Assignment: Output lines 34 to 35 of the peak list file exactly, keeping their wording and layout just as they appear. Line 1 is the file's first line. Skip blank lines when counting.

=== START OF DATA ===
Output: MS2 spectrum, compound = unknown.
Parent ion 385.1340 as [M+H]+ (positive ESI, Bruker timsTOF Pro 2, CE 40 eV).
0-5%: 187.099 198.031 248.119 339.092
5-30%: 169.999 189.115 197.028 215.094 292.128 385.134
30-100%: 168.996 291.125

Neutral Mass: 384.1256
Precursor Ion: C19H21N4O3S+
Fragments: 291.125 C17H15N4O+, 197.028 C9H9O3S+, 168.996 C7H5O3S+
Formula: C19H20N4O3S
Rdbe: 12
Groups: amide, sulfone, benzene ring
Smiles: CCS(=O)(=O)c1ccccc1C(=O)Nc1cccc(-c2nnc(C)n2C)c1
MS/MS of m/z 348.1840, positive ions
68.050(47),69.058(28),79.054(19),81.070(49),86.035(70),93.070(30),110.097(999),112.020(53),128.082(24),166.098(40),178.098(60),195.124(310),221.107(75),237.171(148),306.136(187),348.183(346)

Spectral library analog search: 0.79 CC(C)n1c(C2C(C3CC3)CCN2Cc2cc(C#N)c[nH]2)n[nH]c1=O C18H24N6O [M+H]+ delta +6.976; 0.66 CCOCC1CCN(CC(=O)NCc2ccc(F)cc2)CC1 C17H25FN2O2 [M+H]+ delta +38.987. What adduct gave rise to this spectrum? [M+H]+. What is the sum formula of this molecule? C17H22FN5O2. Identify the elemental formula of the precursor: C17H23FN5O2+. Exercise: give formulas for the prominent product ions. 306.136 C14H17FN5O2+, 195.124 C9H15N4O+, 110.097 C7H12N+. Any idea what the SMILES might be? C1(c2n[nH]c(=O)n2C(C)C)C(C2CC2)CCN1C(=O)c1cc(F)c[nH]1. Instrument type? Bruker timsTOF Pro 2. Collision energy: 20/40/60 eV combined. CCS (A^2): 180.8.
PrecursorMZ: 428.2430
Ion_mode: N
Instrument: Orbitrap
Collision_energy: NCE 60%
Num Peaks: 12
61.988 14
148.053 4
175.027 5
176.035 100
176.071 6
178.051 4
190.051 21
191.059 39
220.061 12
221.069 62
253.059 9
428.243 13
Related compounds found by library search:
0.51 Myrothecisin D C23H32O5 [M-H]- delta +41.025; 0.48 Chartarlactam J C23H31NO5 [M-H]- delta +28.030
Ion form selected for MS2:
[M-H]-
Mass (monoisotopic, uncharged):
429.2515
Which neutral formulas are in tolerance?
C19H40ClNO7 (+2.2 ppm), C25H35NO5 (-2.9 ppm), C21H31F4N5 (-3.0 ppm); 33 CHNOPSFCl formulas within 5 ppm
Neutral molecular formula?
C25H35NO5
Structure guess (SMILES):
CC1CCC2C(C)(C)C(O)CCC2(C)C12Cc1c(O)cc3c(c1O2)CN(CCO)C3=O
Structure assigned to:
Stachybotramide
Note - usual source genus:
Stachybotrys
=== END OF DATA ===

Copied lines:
0.51 Myrothecisin D C23H32O5 [M-H]- delta +41.025; 0.48 Chartarlactam J C23H31NO5 [M-H]- delta +28.030
Ion form selected for MS2: